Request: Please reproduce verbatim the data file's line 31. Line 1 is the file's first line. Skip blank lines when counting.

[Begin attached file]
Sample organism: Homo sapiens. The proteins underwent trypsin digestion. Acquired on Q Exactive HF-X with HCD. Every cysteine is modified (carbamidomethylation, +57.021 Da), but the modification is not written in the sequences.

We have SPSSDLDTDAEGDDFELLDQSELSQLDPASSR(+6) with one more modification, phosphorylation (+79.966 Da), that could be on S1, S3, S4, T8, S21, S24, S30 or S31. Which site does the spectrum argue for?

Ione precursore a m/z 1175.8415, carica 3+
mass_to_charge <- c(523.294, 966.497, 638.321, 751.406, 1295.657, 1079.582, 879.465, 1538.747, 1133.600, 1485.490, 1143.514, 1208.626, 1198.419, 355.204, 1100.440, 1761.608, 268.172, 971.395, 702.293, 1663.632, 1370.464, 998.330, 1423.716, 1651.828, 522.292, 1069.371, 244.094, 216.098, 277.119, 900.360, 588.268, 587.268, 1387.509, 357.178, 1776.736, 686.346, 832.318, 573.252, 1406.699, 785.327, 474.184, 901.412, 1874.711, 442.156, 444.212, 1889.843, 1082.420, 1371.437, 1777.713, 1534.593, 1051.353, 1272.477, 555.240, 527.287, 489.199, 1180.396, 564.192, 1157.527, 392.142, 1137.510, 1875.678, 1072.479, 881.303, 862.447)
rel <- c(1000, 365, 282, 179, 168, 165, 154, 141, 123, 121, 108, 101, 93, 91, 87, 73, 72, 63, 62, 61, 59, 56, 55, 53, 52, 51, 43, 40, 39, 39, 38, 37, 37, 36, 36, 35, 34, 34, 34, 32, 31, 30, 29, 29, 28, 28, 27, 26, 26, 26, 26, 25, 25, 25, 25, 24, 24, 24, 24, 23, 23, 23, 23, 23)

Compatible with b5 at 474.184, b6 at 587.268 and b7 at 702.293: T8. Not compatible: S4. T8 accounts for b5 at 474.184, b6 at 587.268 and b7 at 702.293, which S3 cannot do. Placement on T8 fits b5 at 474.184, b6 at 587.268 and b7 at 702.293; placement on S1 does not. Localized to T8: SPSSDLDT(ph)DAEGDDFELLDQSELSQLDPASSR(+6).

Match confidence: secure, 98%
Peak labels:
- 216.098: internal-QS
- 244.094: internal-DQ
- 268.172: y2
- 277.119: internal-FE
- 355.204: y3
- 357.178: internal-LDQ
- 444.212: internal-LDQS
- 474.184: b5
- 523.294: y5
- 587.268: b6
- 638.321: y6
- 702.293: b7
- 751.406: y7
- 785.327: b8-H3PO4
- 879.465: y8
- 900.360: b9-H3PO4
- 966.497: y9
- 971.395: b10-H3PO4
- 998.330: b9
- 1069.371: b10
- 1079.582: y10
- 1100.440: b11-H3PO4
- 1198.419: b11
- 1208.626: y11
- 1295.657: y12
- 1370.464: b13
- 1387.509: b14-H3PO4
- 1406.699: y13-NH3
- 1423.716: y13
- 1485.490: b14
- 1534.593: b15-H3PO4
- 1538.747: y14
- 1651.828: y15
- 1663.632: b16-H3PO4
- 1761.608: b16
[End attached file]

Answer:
- 1198.419: b11